In a few decades, a phenomenon will take place that has probably not happened since the Black Death: the world’s population will shrink without having suffered a war. It will be a conscious decision. It is true that in the long run we all die, but the people, nation, or the civilization to which we belong, survive from one generation to the next until they are toppled by other peoples, nations, or civilizations that are more powerful. The famous historian Ibn Khaldun defined this ‘power’ as ‘social cohesion’. More backward tribes like the Barbarians were able to bring down an advanced civilization like the Roman Empire because they had a much higher level of internal cohesion. The other point is that the Barbarians had more offspring than the decadent, wealthy Romans of the 5th century.
Humans are programmed to reproduce, just as we are programmed to die, and over many centuries this has worked well in increasing the world’s population. However, over the last few decades, and possibly for the first time in history, the developed world is rapidly moving towards a period of shrinkage. As we know, a birth rate of 2.1 children per female is needed to replenish the current population. We currently stand at around 1.6, with prominent countries such as China and Spain (1.3), and South Korea (less than 1) underperforming. The USA, which in 1990 boasted a birth rate slightly above 2, has since fallen to a figure of 1.7. The trend is similar in emerging countries, which have experienced plummeting birth rates as per capita GDP has improved. Many countries, such as Brazil, have seen birth rates fall from levels above 5 to below 2 in just a few decades, and China only has a birth rate of 1.3 despite having eliminated the ‘one baby’ policy some years ago.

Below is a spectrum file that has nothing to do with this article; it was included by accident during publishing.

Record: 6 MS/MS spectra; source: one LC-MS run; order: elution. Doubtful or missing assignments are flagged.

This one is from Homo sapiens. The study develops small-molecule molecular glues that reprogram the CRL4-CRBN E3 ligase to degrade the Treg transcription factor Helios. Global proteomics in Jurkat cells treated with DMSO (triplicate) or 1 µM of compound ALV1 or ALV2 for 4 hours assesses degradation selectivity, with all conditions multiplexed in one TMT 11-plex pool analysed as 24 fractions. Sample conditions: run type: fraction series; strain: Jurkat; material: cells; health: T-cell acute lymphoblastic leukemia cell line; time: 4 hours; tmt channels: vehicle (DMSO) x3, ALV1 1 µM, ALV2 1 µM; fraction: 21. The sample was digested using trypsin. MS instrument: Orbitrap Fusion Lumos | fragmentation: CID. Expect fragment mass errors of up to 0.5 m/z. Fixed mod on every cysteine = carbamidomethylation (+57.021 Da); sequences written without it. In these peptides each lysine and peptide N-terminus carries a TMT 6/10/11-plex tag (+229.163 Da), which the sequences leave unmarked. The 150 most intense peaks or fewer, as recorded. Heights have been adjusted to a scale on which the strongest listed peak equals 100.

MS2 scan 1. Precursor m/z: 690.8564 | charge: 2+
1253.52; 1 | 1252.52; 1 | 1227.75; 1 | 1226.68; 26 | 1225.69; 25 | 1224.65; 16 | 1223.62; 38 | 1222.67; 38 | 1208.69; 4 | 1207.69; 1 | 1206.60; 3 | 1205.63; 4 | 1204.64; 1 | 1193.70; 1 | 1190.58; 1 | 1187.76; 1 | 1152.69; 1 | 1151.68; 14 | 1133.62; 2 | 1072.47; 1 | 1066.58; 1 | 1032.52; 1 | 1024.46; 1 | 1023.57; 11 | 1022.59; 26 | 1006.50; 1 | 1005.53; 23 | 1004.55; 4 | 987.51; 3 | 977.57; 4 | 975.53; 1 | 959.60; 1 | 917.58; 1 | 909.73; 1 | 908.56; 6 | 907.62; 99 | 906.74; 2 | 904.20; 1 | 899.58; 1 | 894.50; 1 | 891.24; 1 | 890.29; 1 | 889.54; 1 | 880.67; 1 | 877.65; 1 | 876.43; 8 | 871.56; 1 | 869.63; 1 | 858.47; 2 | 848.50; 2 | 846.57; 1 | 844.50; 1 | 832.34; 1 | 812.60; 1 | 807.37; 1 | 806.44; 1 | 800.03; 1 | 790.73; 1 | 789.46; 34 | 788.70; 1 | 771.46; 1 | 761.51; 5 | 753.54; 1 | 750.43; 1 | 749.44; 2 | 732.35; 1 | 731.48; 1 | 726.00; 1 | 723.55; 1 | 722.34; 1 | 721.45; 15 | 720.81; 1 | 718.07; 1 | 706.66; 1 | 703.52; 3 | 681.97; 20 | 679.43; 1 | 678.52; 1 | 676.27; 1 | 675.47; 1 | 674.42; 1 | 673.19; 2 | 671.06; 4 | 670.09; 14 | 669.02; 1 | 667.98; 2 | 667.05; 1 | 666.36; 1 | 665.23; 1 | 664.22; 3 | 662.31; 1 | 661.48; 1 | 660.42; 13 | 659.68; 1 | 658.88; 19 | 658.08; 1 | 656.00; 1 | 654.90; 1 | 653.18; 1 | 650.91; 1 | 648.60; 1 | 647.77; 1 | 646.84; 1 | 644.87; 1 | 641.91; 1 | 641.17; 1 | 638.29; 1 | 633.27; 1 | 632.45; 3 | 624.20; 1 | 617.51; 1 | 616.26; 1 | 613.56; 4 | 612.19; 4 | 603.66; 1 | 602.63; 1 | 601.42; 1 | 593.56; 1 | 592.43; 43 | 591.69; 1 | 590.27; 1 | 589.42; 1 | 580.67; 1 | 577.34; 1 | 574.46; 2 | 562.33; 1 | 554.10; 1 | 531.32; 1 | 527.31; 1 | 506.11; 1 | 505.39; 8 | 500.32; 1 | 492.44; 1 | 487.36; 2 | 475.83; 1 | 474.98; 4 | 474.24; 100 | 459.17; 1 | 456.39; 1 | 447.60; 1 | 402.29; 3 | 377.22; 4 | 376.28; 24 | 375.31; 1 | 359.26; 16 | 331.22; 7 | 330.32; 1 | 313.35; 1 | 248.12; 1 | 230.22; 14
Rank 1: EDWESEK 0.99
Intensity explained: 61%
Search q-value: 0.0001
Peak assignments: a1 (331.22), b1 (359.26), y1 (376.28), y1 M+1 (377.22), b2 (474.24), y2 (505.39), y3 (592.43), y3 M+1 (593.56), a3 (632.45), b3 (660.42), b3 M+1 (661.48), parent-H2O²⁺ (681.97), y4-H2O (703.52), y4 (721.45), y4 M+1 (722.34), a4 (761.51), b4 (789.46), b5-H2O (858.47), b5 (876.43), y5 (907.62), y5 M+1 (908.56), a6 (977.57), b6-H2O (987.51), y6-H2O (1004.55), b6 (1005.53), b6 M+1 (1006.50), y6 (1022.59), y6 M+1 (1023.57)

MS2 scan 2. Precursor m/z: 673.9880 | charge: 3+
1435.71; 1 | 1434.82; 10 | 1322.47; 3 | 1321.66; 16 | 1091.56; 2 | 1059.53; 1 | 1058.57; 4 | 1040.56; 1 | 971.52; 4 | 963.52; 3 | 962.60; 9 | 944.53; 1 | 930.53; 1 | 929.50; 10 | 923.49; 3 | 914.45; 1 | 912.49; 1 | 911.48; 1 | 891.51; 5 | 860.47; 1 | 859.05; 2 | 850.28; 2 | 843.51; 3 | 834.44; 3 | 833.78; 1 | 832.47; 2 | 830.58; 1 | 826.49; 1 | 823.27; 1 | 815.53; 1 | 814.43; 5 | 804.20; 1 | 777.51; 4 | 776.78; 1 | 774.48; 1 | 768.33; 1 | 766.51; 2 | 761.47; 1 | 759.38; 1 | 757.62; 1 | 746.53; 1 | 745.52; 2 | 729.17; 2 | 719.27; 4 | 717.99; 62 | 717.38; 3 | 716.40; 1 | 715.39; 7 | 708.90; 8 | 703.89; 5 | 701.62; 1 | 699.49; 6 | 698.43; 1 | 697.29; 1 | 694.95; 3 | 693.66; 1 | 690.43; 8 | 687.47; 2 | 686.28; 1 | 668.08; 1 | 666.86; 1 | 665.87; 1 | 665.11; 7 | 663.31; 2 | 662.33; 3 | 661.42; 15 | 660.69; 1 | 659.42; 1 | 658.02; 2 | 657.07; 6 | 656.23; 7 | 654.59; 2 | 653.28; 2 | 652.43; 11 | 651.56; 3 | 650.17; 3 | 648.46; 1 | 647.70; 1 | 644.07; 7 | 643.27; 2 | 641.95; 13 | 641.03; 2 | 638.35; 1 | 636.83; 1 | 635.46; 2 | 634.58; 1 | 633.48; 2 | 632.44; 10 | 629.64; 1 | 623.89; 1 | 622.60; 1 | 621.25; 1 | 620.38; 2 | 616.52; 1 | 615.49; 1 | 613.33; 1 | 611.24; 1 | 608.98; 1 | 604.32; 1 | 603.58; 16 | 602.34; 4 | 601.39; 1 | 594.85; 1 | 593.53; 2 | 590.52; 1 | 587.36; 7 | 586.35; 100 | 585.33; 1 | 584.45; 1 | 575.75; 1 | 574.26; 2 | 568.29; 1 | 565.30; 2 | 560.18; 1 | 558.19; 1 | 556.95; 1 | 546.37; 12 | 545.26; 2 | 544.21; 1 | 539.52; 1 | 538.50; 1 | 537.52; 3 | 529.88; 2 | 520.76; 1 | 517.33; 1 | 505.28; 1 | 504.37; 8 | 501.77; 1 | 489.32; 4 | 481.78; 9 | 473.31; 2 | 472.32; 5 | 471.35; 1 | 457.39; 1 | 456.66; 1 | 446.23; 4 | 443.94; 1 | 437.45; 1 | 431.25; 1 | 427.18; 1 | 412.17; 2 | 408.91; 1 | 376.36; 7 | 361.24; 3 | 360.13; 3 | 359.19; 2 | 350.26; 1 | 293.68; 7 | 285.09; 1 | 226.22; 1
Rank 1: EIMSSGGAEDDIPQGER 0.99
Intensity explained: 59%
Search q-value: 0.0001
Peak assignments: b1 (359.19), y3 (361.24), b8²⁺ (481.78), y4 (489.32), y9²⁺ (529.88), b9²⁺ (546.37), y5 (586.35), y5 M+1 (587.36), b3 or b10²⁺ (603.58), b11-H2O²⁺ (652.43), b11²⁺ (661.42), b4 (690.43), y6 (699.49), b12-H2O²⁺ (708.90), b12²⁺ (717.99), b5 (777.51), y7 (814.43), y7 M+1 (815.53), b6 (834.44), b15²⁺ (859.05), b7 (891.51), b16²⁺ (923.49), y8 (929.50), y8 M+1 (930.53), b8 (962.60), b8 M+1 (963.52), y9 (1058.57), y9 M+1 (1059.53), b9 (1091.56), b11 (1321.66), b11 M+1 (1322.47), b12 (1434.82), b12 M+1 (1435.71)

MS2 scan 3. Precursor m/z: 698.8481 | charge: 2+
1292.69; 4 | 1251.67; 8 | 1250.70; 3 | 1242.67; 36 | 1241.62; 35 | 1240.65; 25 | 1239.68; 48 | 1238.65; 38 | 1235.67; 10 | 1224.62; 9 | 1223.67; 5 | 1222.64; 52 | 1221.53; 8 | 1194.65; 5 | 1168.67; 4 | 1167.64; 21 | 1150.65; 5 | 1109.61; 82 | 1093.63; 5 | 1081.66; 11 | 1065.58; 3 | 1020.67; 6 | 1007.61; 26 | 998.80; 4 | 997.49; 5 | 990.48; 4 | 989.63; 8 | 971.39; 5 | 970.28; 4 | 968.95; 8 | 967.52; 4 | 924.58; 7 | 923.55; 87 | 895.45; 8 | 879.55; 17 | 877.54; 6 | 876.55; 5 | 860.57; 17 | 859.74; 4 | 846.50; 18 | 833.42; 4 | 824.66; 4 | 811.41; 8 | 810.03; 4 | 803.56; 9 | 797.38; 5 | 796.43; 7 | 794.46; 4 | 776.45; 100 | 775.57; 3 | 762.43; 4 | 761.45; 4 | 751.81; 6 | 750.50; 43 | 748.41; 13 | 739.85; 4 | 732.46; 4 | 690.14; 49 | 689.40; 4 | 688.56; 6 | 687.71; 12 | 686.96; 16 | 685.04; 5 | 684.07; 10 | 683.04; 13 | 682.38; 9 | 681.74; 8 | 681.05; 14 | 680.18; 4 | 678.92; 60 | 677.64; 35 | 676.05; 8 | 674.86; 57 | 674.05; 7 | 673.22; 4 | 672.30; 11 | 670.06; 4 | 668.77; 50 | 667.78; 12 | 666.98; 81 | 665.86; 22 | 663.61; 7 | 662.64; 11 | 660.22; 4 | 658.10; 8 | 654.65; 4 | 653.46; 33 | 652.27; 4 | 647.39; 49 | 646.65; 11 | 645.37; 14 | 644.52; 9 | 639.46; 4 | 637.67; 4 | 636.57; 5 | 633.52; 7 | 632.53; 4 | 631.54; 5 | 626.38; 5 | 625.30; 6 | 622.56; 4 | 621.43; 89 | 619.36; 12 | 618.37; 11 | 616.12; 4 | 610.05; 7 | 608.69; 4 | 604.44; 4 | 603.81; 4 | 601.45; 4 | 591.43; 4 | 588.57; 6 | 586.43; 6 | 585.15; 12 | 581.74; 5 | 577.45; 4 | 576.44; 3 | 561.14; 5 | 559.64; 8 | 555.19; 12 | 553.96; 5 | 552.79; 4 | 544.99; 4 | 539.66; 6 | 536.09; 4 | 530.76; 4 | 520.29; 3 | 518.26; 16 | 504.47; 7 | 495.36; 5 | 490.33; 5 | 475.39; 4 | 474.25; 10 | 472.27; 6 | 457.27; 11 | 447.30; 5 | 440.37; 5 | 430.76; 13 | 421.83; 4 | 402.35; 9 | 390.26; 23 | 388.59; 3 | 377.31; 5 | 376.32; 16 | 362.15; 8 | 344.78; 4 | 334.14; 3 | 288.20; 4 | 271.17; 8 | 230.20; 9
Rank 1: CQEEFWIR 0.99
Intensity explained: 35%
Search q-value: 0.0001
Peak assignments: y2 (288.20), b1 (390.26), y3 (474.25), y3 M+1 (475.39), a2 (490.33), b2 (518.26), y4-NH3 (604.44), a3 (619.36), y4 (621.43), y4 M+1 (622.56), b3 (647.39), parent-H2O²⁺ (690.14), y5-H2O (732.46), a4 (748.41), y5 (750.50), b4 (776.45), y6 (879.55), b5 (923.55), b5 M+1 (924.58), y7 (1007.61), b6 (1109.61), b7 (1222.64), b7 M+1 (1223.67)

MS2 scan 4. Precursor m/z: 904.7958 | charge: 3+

Without wishing to judge the causes of this unconscious collective decision which, in turn, is a conscious one at the individual level, it is worthwhile to analyze the potential economic consequences of this phenomenon.
The baby boomers have started to retire. This means future growth will be more than lackluster.
First, a population decline implies a decline in GDP. This is relevant because GDP is used to pay for pensions, health and education, among other items. It would be remiss of us to think that we have to wait for the overall population to fall in order for GDP to fall. It is simply enough for the labor force (the population willing to work) to shrink. And we are already there. The labor force in the main OECD countries (with the exception of the USA, mainly due to migration, which is coming to an end) and that of China, have been falling for almost a decade. GDP is growing because of the number of hours worked and the productivity of these hours. Since the performance of the latter has not lived up to expectations since the mid-1970s (with increases of less than 2%), we have used the baby boomers to explain the growth of the last 50 years. But the baby boomers have started to retire. This means future growth will be more than lackluster.